It is late afternoon, and Johnson is headed out to his home in sleepy horse country, a place an hour from L.A. that, he says, "could be Montana." (When he's not working he prefers to spend his time in the quiet isolation of suburban Florida, where he can be near his daughter.) Once there he will pack for a quick trip to Europe to promote the foreign release of The Game Plan.
"Merle Haggard. Hank Sr. Waylon Jennings. Elvis." He smiles. "Willie Nelson gave me my first guitar. When I was 29 I flew down to a video shoot of his in Texas. We met and hung out on the bus."
Johnson came to appreciate country music as a boy, traveling with his father to backwoods wrestling venues. "We'd drive all throughout the South, listening to Conway Twitty, Charley Pride, those guys. I love the storytelling of country music, the ease of it. There's a great quote from Hal Ketchum. He said, 'Good country music will never steer you wrong.' It's true."
Johnson smiles again. "Willie said the best songs ever written are those that in the first five words you know exactly what the song's about. Are you lonesome tonight? Crazy? Blue eyes crying in the rain."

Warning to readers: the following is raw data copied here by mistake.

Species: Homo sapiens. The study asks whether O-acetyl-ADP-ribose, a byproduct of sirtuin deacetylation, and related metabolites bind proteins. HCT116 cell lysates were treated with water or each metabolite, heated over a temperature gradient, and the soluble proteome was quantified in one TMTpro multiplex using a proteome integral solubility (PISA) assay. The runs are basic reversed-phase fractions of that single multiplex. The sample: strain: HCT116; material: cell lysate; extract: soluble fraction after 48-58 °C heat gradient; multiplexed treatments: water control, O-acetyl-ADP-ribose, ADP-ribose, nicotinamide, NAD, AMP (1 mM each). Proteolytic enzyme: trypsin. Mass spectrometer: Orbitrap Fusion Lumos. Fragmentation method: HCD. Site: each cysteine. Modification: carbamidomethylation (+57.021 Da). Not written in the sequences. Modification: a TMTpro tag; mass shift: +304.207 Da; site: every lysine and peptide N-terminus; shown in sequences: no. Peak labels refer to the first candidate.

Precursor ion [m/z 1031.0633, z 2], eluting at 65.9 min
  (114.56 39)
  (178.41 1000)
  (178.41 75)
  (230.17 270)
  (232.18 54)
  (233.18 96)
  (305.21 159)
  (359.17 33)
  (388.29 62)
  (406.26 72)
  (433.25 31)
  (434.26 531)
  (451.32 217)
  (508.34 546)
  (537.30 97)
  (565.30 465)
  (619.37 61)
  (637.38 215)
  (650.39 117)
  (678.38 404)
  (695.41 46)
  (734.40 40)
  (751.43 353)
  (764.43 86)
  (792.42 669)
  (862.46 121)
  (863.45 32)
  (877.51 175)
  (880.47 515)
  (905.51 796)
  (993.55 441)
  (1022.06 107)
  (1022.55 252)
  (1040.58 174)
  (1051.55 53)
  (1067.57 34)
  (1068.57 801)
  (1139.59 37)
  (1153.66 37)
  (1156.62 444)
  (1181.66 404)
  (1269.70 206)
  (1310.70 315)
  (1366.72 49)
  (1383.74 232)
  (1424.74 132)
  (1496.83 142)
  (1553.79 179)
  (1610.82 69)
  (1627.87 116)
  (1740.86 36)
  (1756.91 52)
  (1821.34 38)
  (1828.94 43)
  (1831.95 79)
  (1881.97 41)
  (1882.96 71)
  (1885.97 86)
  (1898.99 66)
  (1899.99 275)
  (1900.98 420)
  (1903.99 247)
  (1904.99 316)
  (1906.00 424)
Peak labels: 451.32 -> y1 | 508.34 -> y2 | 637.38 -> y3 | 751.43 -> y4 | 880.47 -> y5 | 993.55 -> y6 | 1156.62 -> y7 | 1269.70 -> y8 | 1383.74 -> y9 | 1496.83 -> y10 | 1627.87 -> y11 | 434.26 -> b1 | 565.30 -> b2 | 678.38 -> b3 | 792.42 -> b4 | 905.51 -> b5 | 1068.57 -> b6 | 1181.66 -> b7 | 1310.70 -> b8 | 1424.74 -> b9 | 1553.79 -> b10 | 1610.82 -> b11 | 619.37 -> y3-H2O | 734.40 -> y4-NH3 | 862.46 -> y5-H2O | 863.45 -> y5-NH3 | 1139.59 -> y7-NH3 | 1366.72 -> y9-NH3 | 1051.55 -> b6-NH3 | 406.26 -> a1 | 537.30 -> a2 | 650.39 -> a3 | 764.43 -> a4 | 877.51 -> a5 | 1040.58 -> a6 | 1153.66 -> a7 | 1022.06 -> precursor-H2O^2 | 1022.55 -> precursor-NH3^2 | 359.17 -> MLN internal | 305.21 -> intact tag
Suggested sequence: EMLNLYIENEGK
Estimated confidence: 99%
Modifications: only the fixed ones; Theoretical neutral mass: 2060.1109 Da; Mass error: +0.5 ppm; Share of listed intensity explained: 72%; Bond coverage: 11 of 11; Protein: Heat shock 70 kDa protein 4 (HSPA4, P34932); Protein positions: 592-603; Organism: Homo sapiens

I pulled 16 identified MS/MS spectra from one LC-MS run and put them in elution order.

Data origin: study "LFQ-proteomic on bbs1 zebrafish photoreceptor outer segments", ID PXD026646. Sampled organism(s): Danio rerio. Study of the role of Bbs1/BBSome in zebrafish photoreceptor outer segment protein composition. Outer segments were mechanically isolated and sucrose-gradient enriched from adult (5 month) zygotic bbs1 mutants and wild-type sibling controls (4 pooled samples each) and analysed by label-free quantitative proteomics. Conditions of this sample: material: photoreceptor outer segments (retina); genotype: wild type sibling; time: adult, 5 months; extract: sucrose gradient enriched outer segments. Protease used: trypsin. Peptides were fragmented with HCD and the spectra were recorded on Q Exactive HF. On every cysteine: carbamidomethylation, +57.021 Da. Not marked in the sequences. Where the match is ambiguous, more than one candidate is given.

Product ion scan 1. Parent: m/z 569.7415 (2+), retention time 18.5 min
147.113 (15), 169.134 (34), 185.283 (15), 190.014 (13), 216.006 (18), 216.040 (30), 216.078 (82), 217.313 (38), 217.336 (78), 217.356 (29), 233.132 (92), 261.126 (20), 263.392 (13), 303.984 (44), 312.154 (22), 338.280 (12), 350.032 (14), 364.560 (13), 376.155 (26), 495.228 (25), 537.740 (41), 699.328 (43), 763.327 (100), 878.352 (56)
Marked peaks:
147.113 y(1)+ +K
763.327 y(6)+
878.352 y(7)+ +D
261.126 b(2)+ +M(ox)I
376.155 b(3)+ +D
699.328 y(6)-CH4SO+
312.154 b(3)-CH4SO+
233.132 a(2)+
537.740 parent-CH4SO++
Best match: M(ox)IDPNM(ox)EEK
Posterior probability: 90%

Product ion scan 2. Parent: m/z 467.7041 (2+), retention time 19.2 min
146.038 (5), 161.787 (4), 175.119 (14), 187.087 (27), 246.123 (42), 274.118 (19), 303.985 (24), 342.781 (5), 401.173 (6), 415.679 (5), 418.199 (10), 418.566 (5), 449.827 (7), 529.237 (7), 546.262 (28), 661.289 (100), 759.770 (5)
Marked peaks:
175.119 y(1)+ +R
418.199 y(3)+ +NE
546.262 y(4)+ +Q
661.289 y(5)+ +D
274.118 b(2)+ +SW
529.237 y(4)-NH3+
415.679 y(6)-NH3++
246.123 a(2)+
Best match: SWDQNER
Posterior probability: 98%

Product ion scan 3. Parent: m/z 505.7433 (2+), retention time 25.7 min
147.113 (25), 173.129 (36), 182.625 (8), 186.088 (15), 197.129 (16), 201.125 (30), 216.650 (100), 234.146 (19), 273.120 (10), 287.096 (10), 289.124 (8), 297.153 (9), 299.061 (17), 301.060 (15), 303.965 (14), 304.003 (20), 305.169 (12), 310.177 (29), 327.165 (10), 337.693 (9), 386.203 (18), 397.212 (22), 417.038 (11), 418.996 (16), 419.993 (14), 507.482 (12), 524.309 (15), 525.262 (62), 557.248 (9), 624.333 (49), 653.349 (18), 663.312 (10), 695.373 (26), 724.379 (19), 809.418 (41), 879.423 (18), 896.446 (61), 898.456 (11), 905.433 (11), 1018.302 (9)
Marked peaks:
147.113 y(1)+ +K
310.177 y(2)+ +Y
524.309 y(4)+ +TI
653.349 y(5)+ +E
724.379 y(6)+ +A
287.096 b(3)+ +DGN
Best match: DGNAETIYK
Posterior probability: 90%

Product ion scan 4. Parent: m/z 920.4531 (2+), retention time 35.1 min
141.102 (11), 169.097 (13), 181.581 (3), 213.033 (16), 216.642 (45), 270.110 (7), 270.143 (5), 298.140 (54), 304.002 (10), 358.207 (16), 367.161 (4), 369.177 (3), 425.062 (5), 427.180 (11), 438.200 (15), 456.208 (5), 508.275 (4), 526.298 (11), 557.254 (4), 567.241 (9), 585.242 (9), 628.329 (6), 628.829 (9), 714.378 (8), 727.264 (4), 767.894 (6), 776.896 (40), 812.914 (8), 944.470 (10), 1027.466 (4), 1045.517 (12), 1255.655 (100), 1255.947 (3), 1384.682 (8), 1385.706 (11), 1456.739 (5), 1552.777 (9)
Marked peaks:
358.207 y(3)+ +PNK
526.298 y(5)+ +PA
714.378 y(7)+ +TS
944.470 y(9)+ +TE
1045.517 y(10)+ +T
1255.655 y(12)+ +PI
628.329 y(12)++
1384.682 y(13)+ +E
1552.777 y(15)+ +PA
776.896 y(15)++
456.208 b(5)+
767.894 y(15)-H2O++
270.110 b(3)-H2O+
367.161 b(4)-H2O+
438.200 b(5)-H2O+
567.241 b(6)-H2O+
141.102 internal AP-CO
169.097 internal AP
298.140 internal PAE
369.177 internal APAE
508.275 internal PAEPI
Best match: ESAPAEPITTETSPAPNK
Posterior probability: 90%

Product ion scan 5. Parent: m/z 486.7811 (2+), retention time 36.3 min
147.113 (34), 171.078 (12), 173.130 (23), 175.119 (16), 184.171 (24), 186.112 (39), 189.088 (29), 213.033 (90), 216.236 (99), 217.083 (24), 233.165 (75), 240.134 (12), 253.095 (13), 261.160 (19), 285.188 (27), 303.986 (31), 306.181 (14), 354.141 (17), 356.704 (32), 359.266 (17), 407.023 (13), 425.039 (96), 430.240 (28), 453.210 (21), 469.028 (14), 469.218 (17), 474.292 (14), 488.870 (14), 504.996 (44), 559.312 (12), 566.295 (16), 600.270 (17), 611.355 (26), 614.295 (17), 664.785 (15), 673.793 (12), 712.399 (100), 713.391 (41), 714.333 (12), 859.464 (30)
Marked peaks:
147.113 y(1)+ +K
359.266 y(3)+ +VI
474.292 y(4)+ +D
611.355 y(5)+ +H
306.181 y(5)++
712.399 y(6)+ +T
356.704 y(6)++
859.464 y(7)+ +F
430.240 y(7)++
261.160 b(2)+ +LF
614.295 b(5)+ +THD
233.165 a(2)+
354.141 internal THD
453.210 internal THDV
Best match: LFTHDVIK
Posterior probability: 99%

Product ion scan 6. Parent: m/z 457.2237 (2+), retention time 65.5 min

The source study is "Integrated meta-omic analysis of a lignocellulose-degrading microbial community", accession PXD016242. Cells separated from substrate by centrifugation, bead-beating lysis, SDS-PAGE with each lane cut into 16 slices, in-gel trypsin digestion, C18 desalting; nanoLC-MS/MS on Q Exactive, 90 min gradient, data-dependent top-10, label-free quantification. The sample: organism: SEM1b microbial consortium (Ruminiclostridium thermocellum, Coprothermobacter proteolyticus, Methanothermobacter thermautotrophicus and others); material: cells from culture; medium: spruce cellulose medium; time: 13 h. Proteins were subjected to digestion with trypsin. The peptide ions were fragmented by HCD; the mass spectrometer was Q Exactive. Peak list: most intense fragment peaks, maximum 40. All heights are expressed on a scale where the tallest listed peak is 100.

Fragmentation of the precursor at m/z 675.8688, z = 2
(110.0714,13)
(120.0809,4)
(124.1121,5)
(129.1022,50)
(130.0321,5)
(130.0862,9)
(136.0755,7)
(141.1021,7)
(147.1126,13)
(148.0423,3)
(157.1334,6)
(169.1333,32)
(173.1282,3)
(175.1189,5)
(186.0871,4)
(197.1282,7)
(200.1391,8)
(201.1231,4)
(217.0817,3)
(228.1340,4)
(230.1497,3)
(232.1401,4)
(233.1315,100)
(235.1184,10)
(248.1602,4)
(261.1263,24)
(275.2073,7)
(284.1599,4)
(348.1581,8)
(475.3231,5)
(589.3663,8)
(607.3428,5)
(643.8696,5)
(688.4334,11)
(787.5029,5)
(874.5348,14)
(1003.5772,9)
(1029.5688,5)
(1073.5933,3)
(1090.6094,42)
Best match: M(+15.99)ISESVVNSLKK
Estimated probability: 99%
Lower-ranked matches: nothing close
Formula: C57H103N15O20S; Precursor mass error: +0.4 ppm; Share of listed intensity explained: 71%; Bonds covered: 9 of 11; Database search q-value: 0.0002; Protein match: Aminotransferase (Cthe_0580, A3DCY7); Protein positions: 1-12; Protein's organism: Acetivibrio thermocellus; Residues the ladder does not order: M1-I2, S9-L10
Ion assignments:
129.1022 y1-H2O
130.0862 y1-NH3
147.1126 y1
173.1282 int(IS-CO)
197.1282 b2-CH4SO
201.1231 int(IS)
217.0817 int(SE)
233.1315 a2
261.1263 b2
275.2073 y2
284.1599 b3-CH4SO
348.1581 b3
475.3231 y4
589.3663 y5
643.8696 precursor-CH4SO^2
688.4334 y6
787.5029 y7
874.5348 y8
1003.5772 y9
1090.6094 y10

Johnson doesn't write songs, but if he wrote a country tune about his life he says he'd call it "Living to Laugh and Love." Which sounds a little like Matthew McConaughey's motto: "Just keep livin.'"
"Really? He says that? Ha! I'm gonna change it. I can do better."
There is little Johnson likes more than doing better.
"My daughter Simone plays soccer," he says. "And I tell her there is a great lesson in losing. You get the chance to think about how you can improve."
When asked if he's afraid of anything now, Johnson is silent for three minutes.
Alzheimer's. Spiders. Armageddon. The end times...
"Ha, ha! Honestly, I don't have a lot of fear. I've failed a lot. I understand what that's like. I've lived in poverty. I've seen homelessness. I've slept on piss-stained mattresses. I've been through awful times. I've seen awful things. Now, life is good. Which motivates me even more."
To do what?
"To make sure the foundation never cracks."